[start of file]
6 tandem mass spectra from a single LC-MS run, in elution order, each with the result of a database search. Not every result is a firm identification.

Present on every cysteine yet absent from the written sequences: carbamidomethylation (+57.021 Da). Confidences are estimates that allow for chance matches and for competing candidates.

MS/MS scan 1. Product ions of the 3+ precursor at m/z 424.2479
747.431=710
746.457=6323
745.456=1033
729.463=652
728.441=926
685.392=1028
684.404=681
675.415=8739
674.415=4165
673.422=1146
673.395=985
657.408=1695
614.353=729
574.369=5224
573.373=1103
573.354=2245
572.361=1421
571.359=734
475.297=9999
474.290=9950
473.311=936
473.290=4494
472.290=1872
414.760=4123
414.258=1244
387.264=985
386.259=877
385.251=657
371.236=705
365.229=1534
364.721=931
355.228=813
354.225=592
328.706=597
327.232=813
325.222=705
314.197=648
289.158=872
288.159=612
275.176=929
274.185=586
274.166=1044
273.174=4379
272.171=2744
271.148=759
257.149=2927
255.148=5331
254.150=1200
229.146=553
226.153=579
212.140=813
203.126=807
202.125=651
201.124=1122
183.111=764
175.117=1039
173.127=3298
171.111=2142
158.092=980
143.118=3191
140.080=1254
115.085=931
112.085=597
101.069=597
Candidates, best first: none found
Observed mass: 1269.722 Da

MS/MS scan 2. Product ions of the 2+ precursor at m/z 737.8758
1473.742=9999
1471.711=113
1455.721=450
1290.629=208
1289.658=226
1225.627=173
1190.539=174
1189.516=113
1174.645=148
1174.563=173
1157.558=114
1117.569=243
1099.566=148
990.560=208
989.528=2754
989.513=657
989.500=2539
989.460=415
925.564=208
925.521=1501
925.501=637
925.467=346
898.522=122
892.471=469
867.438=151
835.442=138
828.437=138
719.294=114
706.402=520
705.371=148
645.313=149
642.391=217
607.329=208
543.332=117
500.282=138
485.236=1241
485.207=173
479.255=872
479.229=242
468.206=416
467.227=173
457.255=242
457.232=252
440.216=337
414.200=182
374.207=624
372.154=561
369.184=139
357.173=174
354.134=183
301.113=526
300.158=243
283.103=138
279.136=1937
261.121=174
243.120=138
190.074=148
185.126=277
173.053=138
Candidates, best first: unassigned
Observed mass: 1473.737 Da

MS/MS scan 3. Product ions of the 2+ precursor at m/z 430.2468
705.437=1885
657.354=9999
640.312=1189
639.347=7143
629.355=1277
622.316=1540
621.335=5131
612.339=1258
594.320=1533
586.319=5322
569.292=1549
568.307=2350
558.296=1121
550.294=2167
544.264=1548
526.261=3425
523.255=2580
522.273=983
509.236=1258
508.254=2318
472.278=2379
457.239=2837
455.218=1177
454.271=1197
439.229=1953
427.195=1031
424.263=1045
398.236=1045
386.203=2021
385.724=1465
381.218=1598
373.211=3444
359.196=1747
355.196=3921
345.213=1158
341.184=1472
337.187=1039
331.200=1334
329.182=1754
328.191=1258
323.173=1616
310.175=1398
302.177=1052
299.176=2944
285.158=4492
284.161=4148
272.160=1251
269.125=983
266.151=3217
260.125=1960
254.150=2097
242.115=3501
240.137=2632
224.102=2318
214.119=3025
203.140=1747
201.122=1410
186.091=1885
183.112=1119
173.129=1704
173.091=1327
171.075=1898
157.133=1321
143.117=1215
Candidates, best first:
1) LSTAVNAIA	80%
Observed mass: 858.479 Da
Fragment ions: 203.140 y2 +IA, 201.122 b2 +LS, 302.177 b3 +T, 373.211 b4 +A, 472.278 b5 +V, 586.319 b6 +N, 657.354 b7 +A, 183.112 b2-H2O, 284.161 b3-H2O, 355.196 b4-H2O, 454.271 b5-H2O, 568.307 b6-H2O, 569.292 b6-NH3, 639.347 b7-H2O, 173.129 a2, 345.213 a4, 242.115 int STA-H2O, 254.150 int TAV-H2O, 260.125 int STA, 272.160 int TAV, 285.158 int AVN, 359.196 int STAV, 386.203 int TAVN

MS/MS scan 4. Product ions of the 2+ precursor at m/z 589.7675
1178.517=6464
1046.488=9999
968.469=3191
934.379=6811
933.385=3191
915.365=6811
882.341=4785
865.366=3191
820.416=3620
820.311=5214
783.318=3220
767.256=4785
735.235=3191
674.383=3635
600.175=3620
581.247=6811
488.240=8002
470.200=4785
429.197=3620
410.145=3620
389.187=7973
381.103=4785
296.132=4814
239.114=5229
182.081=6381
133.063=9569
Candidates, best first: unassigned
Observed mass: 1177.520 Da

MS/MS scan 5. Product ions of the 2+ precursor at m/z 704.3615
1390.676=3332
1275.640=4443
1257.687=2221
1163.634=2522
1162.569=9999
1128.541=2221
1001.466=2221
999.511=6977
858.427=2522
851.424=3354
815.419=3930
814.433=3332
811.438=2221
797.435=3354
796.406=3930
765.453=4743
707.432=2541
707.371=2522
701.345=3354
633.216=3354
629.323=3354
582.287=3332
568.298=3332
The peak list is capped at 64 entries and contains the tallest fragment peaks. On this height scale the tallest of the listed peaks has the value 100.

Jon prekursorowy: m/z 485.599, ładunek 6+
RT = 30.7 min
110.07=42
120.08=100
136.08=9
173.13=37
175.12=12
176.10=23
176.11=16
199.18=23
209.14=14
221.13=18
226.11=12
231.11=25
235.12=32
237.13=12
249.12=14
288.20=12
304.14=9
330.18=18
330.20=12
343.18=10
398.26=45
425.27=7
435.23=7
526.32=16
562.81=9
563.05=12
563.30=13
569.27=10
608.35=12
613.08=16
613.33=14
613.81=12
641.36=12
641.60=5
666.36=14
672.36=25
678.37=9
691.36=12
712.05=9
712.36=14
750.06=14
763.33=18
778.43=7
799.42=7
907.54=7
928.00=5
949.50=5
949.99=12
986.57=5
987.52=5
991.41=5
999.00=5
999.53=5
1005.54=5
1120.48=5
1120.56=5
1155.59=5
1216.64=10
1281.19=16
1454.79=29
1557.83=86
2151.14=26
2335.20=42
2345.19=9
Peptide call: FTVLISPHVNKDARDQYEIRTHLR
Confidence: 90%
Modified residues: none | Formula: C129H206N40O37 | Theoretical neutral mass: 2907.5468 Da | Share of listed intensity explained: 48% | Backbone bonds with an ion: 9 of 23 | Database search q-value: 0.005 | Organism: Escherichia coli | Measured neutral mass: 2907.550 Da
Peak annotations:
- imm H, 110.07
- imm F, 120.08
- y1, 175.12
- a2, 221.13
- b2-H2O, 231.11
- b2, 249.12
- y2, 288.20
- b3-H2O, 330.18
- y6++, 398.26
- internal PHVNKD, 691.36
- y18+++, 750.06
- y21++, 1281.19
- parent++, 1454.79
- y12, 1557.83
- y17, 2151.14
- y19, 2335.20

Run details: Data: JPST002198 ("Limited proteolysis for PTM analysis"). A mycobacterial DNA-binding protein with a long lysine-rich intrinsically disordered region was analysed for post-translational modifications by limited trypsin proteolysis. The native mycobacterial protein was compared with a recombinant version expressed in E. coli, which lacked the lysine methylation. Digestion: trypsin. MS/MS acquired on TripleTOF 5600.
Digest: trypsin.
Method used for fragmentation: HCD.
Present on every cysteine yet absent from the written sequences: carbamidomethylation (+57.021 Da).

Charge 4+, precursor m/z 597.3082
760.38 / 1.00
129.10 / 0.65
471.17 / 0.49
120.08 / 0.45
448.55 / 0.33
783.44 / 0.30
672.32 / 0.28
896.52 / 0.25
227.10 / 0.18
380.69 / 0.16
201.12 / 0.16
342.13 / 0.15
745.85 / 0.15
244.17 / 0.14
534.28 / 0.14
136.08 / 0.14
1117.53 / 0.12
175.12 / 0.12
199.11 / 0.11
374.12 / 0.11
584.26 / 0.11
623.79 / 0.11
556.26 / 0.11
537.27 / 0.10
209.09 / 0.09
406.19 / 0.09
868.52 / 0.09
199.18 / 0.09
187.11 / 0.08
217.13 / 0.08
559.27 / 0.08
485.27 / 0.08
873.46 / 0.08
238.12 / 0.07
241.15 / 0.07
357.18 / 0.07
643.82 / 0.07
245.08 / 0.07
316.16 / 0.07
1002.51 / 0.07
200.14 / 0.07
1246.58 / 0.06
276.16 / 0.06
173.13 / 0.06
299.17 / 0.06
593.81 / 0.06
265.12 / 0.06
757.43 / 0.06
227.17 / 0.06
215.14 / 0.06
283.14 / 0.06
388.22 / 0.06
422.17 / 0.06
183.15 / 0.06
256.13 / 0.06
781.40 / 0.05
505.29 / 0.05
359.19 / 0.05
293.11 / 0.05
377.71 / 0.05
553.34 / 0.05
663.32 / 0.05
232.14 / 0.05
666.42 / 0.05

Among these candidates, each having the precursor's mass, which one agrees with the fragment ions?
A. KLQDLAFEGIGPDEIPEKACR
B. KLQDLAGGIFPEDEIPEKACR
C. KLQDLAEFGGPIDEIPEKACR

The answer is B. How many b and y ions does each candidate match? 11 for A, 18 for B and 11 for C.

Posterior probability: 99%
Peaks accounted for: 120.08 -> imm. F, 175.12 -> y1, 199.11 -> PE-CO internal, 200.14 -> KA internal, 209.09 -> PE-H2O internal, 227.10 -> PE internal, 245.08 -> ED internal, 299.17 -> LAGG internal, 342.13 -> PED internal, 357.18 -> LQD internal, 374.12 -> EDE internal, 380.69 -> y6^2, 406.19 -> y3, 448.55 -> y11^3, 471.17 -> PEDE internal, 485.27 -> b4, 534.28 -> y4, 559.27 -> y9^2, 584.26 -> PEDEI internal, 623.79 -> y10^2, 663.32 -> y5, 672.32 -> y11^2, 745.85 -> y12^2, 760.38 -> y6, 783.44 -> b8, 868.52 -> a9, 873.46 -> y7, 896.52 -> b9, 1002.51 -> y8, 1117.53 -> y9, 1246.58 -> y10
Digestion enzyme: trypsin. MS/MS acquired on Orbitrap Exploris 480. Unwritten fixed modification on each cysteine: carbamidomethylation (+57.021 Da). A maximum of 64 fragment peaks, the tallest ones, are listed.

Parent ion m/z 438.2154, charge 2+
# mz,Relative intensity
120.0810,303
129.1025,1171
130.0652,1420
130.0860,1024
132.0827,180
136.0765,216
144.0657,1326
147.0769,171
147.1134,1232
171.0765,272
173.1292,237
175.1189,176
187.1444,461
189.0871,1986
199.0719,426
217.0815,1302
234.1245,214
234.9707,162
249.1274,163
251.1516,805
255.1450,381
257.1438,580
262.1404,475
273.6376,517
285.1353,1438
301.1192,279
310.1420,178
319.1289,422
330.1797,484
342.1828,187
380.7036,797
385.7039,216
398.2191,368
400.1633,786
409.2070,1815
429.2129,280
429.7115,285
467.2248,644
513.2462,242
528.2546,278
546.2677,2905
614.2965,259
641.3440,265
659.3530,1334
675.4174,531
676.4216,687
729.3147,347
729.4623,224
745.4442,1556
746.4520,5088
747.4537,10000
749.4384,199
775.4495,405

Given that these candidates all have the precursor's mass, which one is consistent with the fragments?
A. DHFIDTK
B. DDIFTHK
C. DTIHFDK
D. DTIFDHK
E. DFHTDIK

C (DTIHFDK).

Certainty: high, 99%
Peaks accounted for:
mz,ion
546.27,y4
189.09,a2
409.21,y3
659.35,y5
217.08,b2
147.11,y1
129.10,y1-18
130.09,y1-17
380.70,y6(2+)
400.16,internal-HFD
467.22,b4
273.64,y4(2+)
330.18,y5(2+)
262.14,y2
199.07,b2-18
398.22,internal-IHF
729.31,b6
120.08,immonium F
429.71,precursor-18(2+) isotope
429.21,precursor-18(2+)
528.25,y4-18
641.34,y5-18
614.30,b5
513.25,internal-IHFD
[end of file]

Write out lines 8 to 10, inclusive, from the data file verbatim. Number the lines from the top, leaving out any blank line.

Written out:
728.441=926
685.392=1028
684.404=681